Before the Internet, and when there were only a handful of TV channels, radio stations and magazines, the biases of the major media corporations (or states) shaped the news and they were the gatekeepers of information. But instead of only them nowadays (e.g. the biases of the giant social media platforms themselves when they act as the gatekeepers and interfere with what’s allowed on their platforms, sometimes for better, sometimes for worse) – it’s either the ‘lowest common denominator’ biases of news consumers, the biases of groups with political agendas who target social media users, or our own individual biases shaping and filtering the news we choose to receive. If the news is tailored to our own individually personalised interests then it’ll be biased towards only what we personally want to see (or at least what the algorithms of social media and other media platforms think we’re interested in), meaning that we’re only seeing the world via our own filter bubbles and echo chambers, and in turn meaning that we’re not going to see or hear much from perspectives, sources and worldviews other than our own existing ones, and thus reinforcing and entrenching our current worldviews.
This means that personalisation or personal choice (of news sources and/or stories in this context) is not always good for us. A lot of us now don’t get to see a multiple-perspective or wide enough view of the world because our news is so personalised to our own individual interests. This fuels sharp, polarised divisions in opinion in society, and it has been facilitated by modern media technologies. Nuanced views aren’t sensational enough to grab most people’s attentions compared to extreme views in this modern world where everything is trying to grab our limited attention, and so nuanced views (which are typically the most informed views) get crowded out.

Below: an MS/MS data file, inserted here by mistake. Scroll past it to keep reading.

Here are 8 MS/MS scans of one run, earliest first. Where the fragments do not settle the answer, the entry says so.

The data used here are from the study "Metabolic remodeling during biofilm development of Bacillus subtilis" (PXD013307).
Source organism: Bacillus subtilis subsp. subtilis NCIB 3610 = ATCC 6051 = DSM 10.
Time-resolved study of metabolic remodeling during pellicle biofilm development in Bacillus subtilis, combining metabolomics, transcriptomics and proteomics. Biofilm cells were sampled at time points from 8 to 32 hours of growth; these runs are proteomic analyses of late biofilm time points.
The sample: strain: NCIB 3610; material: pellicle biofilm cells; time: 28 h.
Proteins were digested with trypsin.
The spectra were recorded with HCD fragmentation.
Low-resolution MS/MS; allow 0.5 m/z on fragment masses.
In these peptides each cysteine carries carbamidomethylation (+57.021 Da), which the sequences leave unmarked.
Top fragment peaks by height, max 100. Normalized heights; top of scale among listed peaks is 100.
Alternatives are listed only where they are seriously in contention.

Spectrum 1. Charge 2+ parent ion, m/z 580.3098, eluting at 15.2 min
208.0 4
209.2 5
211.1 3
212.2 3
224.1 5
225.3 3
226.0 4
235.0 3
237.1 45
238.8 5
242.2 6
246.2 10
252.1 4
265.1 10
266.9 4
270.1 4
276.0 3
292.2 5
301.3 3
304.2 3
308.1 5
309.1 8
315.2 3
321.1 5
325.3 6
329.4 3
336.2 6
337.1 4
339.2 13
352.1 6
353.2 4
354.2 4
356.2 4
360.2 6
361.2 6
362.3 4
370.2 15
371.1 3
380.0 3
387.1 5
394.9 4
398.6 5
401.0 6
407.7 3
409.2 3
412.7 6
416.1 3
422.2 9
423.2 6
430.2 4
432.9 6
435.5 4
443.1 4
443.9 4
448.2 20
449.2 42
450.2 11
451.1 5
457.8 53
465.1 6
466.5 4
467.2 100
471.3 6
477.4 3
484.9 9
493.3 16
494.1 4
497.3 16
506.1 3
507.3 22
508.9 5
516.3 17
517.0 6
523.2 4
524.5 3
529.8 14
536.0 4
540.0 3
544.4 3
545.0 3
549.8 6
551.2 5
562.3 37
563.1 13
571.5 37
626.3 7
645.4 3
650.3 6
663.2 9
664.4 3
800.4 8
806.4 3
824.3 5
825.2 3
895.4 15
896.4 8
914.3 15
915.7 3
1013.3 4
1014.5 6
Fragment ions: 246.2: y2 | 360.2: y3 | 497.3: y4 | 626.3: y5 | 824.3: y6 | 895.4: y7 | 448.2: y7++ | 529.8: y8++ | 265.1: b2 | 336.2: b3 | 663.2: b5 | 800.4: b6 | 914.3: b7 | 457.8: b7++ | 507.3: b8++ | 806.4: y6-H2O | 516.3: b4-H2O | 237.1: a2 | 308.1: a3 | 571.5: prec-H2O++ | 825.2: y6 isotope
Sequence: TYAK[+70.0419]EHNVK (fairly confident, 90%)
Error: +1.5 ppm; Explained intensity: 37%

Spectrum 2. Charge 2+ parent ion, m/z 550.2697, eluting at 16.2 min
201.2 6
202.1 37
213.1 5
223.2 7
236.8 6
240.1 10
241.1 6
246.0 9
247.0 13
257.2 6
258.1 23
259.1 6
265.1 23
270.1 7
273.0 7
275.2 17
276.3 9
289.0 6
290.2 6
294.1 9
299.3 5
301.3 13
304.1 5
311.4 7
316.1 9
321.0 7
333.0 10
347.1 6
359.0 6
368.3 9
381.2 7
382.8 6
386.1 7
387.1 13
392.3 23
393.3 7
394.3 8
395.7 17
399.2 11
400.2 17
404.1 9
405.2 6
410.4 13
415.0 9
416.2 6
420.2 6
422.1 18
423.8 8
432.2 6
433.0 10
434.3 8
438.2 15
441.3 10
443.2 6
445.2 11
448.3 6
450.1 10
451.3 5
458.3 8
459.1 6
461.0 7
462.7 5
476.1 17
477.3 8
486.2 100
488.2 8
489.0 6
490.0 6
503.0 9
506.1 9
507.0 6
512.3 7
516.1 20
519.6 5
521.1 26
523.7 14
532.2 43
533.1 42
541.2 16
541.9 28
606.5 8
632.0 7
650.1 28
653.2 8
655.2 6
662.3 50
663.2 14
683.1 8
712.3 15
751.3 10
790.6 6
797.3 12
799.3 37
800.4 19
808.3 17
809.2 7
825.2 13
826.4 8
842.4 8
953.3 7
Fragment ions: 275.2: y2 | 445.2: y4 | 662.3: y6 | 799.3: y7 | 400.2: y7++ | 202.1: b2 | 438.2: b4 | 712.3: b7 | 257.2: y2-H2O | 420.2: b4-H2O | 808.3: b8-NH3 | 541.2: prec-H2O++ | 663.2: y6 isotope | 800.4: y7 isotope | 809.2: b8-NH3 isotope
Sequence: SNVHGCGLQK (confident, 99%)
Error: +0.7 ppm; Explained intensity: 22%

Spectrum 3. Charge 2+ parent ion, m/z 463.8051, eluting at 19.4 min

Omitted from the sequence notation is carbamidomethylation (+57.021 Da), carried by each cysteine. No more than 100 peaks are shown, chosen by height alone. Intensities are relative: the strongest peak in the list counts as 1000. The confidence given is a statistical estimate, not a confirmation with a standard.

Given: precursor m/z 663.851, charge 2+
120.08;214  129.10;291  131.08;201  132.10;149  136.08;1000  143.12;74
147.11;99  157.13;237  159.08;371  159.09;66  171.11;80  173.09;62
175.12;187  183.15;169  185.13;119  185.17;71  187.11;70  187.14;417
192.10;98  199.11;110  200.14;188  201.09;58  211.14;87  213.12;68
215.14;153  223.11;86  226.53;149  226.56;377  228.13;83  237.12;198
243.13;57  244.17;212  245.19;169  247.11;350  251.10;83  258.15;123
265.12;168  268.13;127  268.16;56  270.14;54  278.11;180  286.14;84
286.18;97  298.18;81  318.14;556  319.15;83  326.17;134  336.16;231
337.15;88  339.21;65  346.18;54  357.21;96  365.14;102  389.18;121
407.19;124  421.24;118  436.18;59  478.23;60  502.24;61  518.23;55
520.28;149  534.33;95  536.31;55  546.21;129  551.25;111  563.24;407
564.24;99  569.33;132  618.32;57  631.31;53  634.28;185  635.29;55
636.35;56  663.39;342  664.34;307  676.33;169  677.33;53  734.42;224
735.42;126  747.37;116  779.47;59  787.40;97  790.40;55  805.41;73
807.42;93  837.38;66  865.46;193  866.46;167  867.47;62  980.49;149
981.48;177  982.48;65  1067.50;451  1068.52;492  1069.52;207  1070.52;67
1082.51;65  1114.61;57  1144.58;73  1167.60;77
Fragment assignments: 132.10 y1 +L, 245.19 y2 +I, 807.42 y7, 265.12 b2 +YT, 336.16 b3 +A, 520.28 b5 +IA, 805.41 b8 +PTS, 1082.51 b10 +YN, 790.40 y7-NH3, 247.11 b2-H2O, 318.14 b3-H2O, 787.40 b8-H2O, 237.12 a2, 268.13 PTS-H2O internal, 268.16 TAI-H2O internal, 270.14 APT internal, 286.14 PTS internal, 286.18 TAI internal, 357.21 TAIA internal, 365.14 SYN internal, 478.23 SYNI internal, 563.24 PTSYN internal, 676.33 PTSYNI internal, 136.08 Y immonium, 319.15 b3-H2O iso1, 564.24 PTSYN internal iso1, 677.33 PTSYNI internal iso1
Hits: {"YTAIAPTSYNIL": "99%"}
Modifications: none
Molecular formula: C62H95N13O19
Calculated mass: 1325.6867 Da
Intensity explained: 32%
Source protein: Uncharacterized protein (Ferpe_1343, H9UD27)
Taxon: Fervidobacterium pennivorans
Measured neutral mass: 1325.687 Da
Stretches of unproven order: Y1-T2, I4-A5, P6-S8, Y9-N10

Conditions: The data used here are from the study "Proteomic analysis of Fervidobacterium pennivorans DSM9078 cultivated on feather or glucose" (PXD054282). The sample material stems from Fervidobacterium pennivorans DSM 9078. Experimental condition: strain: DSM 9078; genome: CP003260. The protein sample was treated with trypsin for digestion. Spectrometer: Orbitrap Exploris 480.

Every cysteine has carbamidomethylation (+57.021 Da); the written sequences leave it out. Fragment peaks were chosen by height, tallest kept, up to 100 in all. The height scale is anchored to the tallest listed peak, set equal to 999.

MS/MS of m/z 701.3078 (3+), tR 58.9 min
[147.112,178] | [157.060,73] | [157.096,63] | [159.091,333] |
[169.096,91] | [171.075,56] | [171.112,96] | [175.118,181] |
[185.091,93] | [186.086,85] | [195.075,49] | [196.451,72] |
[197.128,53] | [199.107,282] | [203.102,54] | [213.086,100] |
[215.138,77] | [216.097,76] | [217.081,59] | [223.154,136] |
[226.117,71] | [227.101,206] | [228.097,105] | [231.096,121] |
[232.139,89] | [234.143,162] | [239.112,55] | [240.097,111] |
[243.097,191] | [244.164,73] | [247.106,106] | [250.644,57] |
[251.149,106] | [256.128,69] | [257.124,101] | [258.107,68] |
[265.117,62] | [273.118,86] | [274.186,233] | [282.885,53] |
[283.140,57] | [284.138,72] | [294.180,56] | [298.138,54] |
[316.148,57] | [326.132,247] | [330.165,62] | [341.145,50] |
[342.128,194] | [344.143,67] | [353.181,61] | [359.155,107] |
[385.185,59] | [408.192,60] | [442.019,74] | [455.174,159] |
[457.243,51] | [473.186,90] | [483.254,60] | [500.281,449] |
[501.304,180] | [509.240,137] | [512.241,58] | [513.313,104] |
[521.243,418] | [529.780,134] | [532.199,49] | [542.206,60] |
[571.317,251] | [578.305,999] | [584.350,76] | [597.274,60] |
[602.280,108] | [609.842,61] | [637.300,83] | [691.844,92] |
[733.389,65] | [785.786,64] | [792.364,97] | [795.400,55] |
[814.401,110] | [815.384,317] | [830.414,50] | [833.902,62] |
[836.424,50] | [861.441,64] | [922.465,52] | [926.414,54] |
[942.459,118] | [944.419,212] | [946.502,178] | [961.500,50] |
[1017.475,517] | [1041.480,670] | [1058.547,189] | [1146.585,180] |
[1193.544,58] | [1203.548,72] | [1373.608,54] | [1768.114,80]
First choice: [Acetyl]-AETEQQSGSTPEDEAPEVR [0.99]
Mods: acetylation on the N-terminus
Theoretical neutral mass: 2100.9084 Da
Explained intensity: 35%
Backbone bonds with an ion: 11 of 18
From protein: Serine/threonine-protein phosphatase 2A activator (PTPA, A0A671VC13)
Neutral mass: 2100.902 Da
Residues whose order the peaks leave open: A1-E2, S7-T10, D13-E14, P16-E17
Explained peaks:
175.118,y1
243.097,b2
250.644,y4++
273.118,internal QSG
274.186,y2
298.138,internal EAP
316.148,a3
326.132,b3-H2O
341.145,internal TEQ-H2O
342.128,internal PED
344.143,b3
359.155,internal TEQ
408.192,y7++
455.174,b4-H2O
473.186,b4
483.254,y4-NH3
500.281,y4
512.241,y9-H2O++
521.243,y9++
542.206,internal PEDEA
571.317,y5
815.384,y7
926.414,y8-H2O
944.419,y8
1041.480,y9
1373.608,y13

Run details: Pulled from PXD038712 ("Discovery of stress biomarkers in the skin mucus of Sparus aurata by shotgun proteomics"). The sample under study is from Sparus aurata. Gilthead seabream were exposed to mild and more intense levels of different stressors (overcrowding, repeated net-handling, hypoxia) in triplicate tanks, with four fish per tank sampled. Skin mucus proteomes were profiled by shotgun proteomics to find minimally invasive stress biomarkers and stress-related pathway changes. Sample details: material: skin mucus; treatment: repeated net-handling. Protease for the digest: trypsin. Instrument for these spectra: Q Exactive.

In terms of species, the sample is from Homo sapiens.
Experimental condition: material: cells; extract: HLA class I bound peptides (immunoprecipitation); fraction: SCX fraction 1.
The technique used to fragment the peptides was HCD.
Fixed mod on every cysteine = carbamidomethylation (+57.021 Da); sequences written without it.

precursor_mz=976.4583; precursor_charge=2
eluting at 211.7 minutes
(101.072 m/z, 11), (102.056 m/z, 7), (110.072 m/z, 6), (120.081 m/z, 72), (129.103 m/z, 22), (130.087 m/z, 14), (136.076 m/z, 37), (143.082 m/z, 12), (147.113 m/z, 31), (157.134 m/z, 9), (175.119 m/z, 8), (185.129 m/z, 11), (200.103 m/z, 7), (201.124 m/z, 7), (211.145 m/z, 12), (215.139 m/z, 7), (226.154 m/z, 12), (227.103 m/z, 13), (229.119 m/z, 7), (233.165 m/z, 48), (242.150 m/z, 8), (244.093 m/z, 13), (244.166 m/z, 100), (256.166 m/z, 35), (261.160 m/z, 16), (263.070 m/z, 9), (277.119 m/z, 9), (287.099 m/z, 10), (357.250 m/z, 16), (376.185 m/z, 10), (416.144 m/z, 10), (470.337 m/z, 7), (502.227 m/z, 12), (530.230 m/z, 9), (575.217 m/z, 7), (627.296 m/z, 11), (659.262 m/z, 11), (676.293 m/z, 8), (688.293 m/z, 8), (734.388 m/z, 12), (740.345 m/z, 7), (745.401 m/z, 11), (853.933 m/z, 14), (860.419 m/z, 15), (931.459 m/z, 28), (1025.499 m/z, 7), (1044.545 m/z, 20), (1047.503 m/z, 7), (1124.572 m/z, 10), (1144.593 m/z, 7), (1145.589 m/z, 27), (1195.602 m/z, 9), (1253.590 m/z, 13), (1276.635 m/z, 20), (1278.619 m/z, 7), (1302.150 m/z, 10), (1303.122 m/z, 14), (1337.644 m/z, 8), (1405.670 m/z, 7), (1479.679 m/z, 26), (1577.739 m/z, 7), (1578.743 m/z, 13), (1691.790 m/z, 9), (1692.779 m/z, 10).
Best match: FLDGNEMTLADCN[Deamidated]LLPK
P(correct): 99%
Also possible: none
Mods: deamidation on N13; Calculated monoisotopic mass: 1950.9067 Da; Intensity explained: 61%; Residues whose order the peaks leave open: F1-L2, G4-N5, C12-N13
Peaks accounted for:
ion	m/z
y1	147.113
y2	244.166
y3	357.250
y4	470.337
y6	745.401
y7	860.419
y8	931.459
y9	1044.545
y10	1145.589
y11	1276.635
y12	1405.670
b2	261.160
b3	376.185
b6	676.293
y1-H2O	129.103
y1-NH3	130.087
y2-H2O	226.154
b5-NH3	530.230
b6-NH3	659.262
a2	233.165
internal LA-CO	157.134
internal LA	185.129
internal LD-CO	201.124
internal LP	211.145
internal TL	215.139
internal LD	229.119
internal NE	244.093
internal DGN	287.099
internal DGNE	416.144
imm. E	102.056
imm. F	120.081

Via our personal echo chambers, we not only build a very one-sided story to reinforce our own existing beliefs but build up an over-generalised propaganda-fuelled stereotype of groups who support a different view (e.g. regarding abortion, that all pro-lifers don’t care about women or girls, or that all pro-choicers don’t care about the value of early human life – when in reality, just about everyone cares about both but people differ only in how to weigh one against the other in a situation where there’s no black-or-white objectively moral correct answer).